It's just a short hop from there to a scene where the club owner asks Lilia, who's quickly become the club's star dancer, to favor a VIP with a bit of personal attention. The film appreciates its leading lady; you can tell by how close Amari is willing to get with the camera, and by how many important scenes and moments unfold without much dialogue. Whether the heroine is visiting her daughter's bellydancing class, snaking around the margins of the overwhelmingly male cabaret or practicing moves with her dancing mentor, the grinning hardcase Folla (Monia Hichri), the movie is confident enough to let us experience events through the heroine's eyes (and ears), minus exposition and editorializing music. Many of the scenes attain the eavesdropping intimacy of a good documentary. To that end, Amari and cinematographer Diane Baratier pull off some of the best handheld photography I've seen in a fiction feature. The slightly bleached, vibrant images (taken mostly in available light) somehow manage to seem soft and hard at once; the look complements the movie's tone and subject, treating its people and places with affection, but without condescension. The camera movements are kinetic yet graceful, framed and lit without affectation, so that actions that must have been rehearsed a dozen times appear to be occurring spontaneously before our eyes?so quickly that we can barely keep up.
There's a startling camera move late in the movie, after Lilia has gained confidence as a dancer (and a certain level of professionalism); dancing in the club, she's photographed with a long lens, which compresses the distance between her and the audience (us). When she whirls with abandon, the camera tracks around her from right to left. Because the image is handheld (or seems to be), there's a slight shake, which makes the moment feel both joyous and dangerous. The telephoto lens doesn't just caress her; it seems literally to make the world revolve around her.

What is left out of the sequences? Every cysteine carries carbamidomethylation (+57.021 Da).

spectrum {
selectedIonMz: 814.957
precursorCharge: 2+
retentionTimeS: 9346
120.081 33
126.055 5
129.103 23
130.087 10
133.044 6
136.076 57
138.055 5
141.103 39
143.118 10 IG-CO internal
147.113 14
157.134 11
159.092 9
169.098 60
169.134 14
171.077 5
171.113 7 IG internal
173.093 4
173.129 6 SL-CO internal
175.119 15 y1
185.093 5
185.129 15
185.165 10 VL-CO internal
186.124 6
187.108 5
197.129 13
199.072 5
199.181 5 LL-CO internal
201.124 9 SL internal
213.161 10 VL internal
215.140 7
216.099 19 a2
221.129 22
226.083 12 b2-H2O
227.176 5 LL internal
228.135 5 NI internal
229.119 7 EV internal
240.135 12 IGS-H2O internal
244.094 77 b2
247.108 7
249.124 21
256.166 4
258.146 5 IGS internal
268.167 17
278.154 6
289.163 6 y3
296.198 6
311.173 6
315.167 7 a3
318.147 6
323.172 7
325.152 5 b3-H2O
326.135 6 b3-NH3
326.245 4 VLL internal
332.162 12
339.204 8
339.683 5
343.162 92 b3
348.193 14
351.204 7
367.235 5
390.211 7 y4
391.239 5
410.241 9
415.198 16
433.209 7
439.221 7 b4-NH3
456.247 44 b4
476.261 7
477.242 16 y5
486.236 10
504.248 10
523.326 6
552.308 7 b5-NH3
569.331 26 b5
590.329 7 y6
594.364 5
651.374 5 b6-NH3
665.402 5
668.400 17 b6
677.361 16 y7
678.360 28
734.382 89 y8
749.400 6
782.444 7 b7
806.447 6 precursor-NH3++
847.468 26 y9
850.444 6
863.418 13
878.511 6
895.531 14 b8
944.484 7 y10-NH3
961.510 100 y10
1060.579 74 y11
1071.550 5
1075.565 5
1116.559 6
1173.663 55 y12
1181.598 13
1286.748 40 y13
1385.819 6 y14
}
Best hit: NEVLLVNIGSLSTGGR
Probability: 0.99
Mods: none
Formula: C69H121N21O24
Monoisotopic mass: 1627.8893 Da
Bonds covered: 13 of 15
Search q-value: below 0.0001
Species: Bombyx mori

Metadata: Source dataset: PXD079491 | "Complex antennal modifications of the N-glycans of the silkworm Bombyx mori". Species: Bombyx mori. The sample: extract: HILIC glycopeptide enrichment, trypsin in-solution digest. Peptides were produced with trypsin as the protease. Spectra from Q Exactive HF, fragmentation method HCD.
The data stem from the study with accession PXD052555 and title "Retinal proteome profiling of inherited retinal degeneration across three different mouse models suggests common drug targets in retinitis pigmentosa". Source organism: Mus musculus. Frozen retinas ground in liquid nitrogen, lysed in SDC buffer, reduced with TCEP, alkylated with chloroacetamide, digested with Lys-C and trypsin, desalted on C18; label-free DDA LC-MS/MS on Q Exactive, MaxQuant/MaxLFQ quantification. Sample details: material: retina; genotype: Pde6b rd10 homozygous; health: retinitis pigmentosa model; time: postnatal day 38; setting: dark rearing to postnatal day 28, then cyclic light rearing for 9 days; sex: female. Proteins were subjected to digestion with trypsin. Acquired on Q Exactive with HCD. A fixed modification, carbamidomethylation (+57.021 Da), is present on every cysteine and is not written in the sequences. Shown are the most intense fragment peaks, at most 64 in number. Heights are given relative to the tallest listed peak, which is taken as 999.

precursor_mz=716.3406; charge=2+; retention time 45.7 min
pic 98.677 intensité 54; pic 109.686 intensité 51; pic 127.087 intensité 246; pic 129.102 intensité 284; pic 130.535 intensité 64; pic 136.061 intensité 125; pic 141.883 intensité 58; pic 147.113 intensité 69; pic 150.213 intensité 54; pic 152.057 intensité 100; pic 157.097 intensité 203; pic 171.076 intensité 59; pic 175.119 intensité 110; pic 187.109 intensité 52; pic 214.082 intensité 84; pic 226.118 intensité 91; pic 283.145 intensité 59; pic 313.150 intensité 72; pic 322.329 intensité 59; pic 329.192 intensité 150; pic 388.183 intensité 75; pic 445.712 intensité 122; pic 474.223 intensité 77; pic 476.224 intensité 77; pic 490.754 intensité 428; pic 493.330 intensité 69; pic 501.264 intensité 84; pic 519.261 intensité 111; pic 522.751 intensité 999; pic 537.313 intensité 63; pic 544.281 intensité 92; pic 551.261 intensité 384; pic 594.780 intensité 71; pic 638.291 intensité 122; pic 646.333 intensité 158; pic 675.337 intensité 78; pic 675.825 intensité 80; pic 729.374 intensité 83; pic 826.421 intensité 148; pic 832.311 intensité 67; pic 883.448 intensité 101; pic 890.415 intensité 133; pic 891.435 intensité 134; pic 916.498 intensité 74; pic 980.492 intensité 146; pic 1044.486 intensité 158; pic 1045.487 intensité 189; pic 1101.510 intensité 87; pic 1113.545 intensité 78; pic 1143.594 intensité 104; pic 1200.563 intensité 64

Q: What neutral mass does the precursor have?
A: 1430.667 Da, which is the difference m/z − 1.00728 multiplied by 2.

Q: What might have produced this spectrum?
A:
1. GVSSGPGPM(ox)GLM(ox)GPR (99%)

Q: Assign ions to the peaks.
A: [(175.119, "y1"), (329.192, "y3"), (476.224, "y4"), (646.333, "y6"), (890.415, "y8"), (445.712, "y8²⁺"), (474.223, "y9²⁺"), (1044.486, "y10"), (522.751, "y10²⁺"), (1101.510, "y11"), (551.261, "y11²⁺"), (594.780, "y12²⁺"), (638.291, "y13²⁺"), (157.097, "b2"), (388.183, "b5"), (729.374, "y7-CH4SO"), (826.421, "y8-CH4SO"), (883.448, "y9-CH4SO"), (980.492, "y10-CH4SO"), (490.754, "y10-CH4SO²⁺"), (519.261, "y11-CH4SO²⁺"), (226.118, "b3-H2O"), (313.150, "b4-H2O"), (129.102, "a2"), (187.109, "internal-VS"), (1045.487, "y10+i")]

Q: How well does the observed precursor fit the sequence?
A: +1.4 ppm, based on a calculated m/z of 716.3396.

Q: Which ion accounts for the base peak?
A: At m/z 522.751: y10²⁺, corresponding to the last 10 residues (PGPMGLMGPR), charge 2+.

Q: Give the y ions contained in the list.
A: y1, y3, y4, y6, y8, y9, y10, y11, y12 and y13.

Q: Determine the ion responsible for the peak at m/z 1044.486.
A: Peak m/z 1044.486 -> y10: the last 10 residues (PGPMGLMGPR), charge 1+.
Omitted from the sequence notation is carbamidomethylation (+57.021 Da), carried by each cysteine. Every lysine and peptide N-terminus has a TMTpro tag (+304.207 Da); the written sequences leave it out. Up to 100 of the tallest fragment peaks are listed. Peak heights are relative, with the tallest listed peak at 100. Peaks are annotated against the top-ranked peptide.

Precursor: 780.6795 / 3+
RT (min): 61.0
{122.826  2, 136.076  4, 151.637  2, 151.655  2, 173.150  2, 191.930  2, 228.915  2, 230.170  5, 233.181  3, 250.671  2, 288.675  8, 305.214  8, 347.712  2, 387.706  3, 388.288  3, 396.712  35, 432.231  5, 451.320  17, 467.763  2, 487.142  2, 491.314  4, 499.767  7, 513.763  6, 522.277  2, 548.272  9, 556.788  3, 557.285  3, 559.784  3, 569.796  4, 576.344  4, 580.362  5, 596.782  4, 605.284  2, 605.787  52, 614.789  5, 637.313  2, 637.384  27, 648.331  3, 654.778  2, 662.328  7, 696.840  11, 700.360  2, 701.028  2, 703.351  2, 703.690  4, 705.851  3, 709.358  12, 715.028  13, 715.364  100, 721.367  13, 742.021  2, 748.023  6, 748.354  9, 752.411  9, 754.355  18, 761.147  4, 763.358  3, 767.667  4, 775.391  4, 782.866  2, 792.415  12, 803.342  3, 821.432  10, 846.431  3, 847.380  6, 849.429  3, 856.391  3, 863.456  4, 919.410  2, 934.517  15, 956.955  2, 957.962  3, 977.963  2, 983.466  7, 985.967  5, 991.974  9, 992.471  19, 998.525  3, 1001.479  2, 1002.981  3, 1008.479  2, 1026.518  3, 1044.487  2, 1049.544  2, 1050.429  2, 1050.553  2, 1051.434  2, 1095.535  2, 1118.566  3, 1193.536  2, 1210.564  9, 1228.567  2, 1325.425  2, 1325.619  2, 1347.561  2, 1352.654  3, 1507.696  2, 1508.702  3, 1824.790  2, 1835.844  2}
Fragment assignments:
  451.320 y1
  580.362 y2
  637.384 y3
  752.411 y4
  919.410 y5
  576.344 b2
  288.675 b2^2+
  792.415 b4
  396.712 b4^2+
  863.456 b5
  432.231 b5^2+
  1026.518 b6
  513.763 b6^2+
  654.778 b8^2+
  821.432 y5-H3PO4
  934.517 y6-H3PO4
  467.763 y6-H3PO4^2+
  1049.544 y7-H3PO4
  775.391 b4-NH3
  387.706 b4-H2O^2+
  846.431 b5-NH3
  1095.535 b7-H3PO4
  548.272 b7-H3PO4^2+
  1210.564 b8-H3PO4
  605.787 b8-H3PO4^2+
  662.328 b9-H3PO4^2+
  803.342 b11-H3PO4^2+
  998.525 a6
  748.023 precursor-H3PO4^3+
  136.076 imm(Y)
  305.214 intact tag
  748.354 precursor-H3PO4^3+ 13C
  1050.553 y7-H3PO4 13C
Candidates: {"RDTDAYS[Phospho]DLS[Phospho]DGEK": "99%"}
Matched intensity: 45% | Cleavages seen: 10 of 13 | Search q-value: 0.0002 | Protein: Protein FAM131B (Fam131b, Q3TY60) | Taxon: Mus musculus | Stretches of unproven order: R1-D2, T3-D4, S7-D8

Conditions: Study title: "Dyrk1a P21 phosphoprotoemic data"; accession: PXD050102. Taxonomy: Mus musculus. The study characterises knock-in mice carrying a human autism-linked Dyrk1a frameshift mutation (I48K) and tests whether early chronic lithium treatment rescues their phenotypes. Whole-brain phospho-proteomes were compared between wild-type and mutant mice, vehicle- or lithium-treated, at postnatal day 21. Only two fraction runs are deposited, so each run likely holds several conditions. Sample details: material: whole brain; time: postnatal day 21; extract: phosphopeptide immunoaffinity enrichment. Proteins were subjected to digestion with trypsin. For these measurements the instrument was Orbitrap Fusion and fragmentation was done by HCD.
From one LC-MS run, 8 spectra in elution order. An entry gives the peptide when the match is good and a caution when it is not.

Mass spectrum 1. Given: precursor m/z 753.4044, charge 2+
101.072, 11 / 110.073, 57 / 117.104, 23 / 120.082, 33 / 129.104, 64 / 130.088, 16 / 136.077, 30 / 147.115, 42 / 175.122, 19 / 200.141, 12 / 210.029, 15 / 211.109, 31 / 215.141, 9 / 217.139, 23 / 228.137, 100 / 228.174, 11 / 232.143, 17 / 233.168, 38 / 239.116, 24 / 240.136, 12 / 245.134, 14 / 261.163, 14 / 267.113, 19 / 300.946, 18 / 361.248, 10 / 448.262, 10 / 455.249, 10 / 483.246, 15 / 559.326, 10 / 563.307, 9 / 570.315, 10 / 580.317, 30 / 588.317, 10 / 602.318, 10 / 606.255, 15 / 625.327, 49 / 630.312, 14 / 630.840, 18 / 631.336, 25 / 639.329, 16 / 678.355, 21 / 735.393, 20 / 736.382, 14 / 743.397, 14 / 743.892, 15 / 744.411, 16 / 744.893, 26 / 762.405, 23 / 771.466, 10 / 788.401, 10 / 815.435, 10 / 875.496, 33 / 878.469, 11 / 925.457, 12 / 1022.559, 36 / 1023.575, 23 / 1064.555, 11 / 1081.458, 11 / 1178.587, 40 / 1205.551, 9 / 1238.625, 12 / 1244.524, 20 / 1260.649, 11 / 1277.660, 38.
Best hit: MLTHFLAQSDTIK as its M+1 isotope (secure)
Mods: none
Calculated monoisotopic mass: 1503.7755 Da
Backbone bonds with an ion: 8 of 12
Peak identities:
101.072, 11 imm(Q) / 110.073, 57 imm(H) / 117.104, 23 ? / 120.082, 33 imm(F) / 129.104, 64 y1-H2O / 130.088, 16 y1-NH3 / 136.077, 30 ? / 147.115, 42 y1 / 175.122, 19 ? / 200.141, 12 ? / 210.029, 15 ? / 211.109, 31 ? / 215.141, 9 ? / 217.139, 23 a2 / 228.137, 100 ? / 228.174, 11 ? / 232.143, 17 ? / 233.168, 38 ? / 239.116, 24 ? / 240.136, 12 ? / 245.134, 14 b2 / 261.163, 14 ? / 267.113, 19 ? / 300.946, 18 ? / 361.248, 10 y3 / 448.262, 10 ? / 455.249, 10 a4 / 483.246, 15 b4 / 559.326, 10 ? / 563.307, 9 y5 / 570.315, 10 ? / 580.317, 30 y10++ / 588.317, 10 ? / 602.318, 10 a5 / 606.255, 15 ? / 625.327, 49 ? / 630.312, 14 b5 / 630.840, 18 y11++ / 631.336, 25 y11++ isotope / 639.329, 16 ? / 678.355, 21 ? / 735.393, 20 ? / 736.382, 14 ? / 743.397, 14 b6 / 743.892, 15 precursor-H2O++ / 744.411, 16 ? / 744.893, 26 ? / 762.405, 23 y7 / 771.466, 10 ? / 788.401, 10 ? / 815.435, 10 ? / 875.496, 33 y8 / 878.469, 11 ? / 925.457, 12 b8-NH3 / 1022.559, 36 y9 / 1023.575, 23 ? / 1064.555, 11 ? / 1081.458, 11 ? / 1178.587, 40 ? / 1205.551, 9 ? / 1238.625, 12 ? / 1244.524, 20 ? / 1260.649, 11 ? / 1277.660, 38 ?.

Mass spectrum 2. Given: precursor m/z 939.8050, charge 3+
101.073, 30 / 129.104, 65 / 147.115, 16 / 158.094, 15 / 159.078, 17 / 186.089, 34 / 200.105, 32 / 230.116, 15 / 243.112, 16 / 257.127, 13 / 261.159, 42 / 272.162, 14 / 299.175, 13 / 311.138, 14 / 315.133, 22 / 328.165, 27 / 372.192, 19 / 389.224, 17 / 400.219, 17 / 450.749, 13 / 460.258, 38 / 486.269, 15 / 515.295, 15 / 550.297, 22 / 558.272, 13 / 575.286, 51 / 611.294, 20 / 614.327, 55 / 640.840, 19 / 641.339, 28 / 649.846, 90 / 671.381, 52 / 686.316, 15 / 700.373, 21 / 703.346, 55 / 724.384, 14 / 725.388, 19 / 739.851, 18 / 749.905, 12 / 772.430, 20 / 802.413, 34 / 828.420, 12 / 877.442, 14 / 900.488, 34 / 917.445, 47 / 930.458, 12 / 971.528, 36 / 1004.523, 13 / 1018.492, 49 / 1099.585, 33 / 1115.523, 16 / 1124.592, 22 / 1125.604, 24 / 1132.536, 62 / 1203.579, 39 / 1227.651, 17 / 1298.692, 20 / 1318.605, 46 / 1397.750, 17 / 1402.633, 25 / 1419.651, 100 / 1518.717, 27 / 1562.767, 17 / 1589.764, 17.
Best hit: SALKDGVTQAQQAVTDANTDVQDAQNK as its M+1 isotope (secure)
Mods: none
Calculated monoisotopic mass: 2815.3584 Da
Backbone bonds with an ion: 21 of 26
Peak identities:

is full of moments like that?moments of great filmmaking that you don't realize are great until later, because they were executed with subtlety. Like Monsoon Wedding, Last Resort and A Song for Martin, it owes more to neorealism, cinema verite and 1970s American dramas than to anything Hollywood is cranking out right now. It's stylish without being too clever, and even when its characters are experiencing dark nights of the soul, the movie keeps their emotions in perspective. The tone is that of a careworn older relative sizing up a family crisis and saying, "I know this situation seems unbearable right now, but believe me, I've seen worse. Things will get better. And in a few years, you'll find the whole thing pretty funny."